I enjoy exercising and researching different foods to boost my health, performance and mood.
Why Did I Become Interested in Smoothies?
Recently, I started exercising a lot more than I previously had and introducing an increased amount of strength-building exercises into my regime. In order to aid my recovery in between workouts, I started researching different health-boosting ingredients that I could throw into the blender to create a healthy and tasty drink. After some experimentation, I created several mixtures, my favourite one being the cacao and maca smoothie that is the subject of this article.
Why Have a Post-Workout Smoothie?
I find drinking a smoothie after a hard workout great for several reasons.
Firstly, I will have lost a lot of water through sweating while exercising and need to replace my fluids. Obviously, water is great for this, but you also need to replace the salts lost through sweating (also known as electrolytes; this includes minerals such as sodium, potassium and calcium). The ingredients in this smoothie will help with this.
Secondly, it's important after a workout to ensure your body has the building blocks required to heal and repair, making you stronger in the process. This smoothie is a great source of protein and healthy carbohydrates to get you ready for your next session.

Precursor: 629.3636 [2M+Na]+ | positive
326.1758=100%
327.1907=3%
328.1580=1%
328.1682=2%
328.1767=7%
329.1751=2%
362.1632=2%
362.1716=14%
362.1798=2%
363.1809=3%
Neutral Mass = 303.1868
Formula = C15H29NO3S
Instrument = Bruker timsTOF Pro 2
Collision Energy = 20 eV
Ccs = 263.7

Thirdly, this is a really tasty recipe, and I love drinking it. It's basically a chocolate milkshake but without the guilt of drinking an overly processed, sugary milkshake from the shops.
This is a very quick and easy recipe that requires no pre-preparation.
Ingredients for one person:
- 500 millilitres milk (I usually use a mixture of cow's milk and homemade oat milk, but almond milk is also a good choice)
- 1 banana
- 1 tablespoon peanut butter
- 1 heaped teaspoon raw cacao powder
- 1 heaped teaspoon maca powder
Simply put all of the ingredients into a smoothie maker or food processor and blend until they are mixed thoroughly.
About the Ingredients
Each of the ingredients in the smoothie brings its own health benefits as well as being extremely tasty. Read on to find out more about them.
Cacao is produced by grinding raw cacao beans, separating out the solids and then grinding these solids again into powder form. It is a much more natural product than the cocoa we are more familiar with, as cacao hasn't been through the full processing that cocoa is subject to. This leaves it with much higher levels of the healthy bits such as antioxidants and essential fatty acids and a lot less of the unhealthy things such as sugar and fat. However, it is still great for adding a chocolatey taste to this smoothie.
Raw cacao has many benefits for health, including:
- It's high in antioxidants, which promote heart health.
- It's packed full of minerals such as magnesium, iron, calcium, zinc, potassium and copper.
- It's a source of phenylethylamine, which is thought to improve mood and energy levels.
Maca powder is the ground-up root of the maca plant, which is native to the Peruvian Andes. It has an earthy, nutty flavour which really compliments the chocolatey flavour of the cacao powder. As with cacao, maca has several health benefits, including: